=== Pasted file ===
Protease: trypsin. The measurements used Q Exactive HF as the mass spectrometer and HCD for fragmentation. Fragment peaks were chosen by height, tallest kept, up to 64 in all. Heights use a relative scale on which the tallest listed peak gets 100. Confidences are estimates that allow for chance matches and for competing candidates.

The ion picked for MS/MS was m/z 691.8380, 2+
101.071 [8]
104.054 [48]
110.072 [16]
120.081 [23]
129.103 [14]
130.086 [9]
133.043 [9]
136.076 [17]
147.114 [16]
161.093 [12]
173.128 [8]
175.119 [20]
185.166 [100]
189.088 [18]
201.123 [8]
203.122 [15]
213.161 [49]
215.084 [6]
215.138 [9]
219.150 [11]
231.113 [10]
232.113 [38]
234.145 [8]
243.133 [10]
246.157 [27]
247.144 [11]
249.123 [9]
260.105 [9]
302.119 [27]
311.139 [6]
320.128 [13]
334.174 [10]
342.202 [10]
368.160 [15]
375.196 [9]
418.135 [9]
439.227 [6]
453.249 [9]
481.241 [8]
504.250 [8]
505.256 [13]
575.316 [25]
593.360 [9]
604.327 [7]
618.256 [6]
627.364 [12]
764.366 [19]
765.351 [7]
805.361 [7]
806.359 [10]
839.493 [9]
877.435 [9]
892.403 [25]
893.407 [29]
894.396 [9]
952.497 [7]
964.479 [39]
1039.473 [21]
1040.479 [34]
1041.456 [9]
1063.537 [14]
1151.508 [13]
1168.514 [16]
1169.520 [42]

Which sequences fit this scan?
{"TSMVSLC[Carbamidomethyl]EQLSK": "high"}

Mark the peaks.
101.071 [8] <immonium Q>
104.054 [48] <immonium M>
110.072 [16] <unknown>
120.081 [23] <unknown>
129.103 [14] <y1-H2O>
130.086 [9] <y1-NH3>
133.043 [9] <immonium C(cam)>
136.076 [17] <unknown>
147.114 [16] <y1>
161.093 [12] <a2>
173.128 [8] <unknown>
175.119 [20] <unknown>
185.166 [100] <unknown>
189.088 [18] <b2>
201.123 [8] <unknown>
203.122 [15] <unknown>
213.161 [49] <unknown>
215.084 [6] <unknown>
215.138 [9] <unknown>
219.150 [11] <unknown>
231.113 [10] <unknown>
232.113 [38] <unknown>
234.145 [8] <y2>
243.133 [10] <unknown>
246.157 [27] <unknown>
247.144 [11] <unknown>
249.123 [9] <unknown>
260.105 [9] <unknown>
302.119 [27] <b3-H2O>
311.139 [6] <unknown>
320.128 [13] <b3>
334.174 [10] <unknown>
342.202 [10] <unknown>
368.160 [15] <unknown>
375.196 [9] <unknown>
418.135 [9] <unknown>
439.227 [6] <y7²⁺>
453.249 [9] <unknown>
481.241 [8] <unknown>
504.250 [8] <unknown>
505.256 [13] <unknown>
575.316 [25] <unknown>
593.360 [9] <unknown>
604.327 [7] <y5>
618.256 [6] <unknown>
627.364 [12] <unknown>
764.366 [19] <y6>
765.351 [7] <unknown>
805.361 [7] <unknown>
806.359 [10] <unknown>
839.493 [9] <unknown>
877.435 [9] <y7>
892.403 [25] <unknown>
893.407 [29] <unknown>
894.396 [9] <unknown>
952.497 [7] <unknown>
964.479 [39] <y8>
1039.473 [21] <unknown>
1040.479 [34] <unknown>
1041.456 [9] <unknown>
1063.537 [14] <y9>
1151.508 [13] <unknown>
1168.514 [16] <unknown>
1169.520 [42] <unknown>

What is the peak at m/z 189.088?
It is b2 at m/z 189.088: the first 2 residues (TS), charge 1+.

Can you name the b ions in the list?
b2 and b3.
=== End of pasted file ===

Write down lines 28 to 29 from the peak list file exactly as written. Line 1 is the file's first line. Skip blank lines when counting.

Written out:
247.144 [11]
249.123 [9]